Today is March 6 and the Navigate the Chaos question to consider is “how often do you develop your growth mindset?” Navigating the chaos and practicing the art of living well requires one to understand if they have a growth or fixed mindset. While it is certainly possible to navigate the chaos and live well with a fixed mindset, many people who translate one dream after another into reality use a growth mindset. One illustration of a growth mindset comes from the words of Irish playwright George Bernard Shaw who wrote “People are always blaming their circumstances for what they are. I do not believe in circumstances. The people who get on in this world are the people who get up and look for the circumstances that they want, and if they cannot find them, make them.” Those with a growth mindset understand they have the opportunity, at any moment, to change their circumstances by learning a new skill, improving their habits, or increasing their knowledge. In short, there is no limit to their growth.
While Shaw has a point, it might be more exact to say that ‘the people who get on in this world’ have a growth mindset. In her 2006 publication Mindset: The New Psychology of Success, Carol Dweck concluded that people have either "fixed" or "growth" mindsets. Some people who navigate the chaos believe their success is based on innate ability; these are said to have a "fixed" theory of intelligence (fixed mindset). Others, who believe their success is based on hard work, learning, training and doggedness are said to have a "growth" or an "incremental" theory of intelligence (growth mindset).
Dweck's definition of fixed and growth mindsets from a 2012 interview where she said “students with a fixed mindset believe their basic abilities, their intelligence, their talents, are just fixed traits. They have a certain amount and that's that, and then their goal becomes to look smart all the time and never look dumb. Students with a growth mindset, however, understand their talents and abilities can be developed through effort, good teaching, and persistence. They don't necessarily think everyone's the same or anyone can be Einstein, but they believe everyone can get smarter if they work at it.”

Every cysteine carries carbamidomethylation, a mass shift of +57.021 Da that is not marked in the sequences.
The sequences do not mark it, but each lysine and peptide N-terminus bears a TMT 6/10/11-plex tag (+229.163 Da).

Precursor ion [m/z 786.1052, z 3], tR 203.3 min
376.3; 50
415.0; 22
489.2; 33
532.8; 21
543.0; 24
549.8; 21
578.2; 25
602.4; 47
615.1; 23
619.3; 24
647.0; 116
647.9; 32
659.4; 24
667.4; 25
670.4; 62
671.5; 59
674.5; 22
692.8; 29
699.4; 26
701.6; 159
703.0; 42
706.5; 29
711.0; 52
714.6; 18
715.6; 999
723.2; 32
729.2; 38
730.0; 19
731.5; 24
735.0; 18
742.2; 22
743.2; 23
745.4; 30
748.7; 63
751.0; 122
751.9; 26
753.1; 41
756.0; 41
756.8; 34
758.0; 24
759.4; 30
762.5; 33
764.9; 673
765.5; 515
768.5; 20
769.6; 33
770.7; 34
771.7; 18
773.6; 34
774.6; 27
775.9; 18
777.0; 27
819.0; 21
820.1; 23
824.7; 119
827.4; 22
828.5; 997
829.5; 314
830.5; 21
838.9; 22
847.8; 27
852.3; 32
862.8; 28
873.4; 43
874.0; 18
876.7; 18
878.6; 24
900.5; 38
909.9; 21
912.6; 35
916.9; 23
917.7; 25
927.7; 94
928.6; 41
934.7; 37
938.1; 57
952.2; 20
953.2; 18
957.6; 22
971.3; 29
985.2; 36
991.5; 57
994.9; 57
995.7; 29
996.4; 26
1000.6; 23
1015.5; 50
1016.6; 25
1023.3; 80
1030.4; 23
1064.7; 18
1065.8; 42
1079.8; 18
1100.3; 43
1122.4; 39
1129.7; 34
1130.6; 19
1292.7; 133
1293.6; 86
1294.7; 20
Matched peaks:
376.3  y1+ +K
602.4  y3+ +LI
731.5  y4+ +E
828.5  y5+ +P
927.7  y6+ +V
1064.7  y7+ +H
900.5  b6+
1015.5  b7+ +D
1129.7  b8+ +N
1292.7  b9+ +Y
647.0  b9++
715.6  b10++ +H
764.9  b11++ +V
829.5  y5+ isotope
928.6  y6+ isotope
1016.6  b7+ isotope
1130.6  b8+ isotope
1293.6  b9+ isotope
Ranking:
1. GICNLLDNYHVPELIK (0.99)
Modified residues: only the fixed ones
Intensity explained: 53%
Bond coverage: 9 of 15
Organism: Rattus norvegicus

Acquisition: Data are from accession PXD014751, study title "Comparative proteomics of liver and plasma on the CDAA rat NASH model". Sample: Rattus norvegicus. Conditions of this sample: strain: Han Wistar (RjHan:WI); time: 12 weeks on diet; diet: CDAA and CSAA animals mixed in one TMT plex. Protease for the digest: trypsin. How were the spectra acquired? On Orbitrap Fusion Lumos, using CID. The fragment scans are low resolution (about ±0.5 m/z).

Dweck’s research into growth and fixed mindsets has implications for parenting. As she advised "If parents want to give their children a gift, the best thing they can do is to teach their children to love challenges, be intrigued by mistakes, enjoy effort, and keep on learning. That way, their children don't have to be slaves of praise. They will have a lifelong way to build and repair their own confidence." On the other hand, Dweck warns of the dangers of praising intelligence as it puts children in a fixed mindset, and they will not want to be challenged because they will not want to look stupid or make a mistake. She notes, "Praising children's intelligence harms motivation and it harms performance."
To determine your mindset, select A or B in the following 24 statements:
A: I always want to look smart or talented. B: I want to learn something new.
A: I never want to fail. B: I am comfortable with failure.
A: I fear challenges. B: I embrace challenges.
A: I give up easily. B: I persist.
A: I blame others. B: I take responsibility.
A: Giving up is the only option. B: There must be another way,
A: It is good enough. B: Is this really my best work?
A: This is too hard. B: This may take some time and effort
A: I made a mistake. B: Mistakes help me learn
A: I just cannot do this B: I am going to train my brain
A: I will never be that smart B: I will learn how to do this
A: Plan A did not work. B: There is always a Plan B, or C.
If you selected B statements 9 or more times you have a growth mindset. If you answered B statements 6-8 time you have a mixed mindset. If you selected B statements 5 or fewer times you have a fixed mindset. Remember, one mindset is not better than another. Knowing your mindset will, however, help you increase your self-awareness as you continue to navigate the chaos and practice the art of living well.